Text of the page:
Next up was Claude Debussy‘s Sonata for Flute, Viola and Harp (1915) (I don’t have to explain who Debussy was, right?). This piece — one of the last pieces the French master wrote before he died of cancer during WWI — is at once eloquent, poignant and eagerly enigmatic, and also seemingly less harmonically adventurous than his other works. I kept asking myself, what time are we in? It seemed to me like a work written outside of time with abstract, non-representational movement, hardly impressionistic at all. Individually, Ben Smolen, flute, JoAnn Turovsky (harp), and Rob Brophy (viola) were as fine as we would expect; they are an elite trio of players. Being my first time hearing it, I can only assume that this is a tough piece to get a blended sound. We are hearing a vibrant musical conversation (Debussy invented the combination of flute, viola and harp), but the individual volume of the players could have used fine-tuning, as more than a few times an instrument would get lost in the mix. Perhaps this sonata takes a bit of getting used-to. Melody and harmony take a back seat to tonal color and atmosphere.

Tereza Stanislav, violin; Joel Pargman, violin;
Marc-André Hamelin, piano; Andrew Shulman, cello; Yura Lee, viola

Countryman César Franck is, regrettably, a much less familiar composer than Debussy save the Symphony in D minor or, perhaps, his orchestral poem Le Chausseur Maudit (The Accursed Huntsman). The Piano Quintet in F minor is a big, beautiful and passionate work; one that actually earned the composer a lot of vilification at the time for its sweeping Romanticism — as LACO’s program notes tell us – simply not “French” enough, it seemed. Ha! Critics! Well, if you believe what I say, than believe me when I tell you that you would be hard-pressed to find a more cohesive string quartet than the one led by violinist Tereza Stanislav, which included violinist Joel Pargman, violist Yura Lee (a knockout in pink hair and matching Cheshire Cat dress) and cellist Shulman. Their opening register was gripping, a sinister growl that would define the work’s starkly sombre tone.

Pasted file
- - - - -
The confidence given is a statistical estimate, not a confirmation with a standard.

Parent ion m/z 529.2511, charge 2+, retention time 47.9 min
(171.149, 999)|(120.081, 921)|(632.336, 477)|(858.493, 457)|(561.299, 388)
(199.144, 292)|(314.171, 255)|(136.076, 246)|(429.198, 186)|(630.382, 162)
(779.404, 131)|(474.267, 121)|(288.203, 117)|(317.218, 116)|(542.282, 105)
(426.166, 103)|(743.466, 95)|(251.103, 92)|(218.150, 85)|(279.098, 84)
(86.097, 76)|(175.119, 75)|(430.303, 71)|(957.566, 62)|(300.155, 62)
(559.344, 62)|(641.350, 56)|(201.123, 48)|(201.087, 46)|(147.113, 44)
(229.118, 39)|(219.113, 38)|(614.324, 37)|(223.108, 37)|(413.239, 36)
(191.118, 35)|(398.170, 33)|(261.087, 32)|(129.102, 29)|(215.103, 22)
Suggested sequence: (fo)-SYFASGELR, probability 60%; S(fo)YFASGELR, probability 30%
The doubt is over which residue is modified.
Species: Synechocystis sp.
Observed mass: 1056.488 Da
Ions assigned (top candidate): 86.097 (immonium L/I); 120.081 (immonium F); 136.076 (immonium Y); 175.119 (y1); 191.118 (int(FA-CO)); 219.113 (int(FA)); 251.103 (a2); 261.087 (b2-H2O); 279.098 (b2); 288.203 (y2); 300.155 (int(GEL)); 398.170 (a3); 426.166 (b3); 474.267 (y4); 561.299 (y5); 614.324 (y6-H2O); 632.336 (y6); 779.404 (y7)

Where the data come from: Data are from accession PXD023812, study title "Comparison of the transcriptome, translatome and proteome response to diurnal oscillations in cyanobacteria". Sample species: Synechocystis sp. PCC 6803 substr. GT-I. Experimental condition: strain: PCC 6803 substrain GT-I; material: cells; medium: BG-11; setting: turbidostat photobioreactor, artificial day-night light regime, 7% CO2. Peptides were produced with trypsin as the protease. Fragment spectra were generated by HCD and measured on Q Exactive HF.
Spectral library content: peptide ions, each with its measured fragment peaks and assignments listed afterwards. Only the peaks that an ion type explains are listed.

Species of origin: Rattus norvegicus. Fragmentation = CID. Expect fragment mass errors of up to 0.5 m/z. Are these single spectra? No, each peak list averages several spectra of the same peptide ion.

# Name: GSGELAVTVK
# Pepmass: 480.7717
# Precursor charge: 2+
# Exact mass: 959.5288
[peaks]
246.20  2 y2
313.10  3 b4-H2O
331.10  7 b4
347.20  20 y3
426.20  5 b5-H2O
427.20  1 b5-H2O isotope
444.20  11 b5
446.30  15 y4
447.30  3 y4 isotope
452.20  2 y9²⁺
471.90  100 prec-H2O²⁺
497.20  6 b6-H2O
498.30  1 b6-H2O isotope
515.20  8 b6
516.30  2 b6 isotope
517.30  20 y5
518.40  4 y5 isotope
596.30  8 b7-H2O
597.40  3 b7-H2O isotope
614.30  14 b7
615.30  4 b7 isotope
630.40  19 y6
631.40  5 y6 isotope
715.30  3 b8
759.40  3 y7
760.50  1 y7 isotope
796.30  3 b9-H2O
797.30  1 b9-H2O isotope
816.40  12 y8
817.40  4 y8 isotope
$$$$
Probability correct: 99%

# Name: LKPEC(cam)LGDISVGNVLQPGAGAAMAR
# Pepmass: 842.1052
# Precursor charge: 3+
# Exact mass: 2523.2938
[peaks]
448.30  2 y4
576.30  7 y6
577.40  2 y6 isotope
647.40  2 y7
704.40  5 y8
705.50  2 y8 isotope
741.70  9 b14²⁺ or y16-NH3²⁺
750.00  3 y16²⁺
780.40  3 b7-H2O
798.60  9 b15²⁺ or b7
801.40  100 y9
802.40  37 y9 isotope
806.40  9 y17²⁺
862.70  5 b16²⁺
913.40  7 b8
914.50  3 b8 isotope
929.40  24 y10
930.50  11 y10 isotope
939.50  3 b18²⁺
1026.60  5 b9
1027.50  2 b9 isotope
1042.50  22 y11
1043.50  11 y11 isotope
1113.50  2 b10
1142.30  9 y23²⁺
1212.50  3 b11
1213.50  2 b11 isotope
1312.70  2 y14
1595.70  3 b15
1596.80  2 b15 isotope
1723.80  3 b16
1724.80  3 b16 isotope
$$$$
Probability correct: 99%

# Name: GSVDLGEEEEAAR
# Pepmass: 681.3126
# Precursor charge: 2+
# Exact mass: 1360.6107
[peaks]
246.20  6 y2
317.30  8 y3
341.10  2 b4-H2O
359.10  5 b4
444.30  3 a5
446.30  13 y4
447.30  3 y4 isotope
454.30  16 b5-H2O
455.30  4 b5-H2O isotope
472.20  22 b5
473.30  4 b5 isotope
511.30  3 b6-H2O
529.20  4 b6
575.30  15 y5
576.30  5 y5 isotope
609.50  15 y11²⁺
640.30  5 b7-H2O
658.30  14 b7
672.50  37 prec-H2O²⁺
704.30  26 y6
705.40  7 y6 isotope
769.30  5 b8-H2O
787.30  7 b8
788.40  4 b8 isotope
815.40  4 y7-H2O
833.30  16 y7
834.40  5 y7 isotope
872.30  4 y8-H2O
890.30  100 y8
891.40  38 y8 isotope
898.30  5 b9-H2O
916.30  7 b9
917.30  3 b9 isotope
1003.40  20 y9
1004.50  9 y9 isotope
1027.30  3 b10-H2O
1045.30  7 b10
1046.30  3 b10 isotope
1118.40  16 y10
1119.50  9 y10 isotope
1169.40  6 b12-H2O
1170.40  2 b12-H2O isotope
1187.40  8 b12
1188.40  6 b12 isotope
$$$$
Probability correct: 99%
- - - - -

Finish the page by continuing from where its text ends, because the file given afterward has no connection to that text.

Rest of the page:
Tereza Stanislav, violin; Joel Pargman, violin;
Marc-André Hamelin, piano; Andrew Shulman, cello; Yura Lee, viola

At first, Hamelin’s piano entry was almost mellow, but soon he added to the music’s mesmerising intensity with phenomenal fingerwork. He integrated beautifully with the strings, rather than stand out as a soloist, even with the piano lid up. This unity brilliantly bore out the music’s unfolding upheavals and turmoil without letting up for a moment. The quintet achieved transcendent beauty in the slow movement, during which Stanislav’s violin sang out. The calm was broken with the final movement’s manic march to the edge of sanity, with a terrifying sense of momentum. The five musicians were fully in control while the music seemed to hurtle dangerously towards parts unknown.

Is that why its original dedicatee, the genteel Camille Saint-Saëns, was so incensed that he stormed out after its premiere? At this evening’s commanding performance, I left with nothing less than total satisfaction and admiration.

photos by Gabriel Gomez taken at Colburn’s Zipper Hall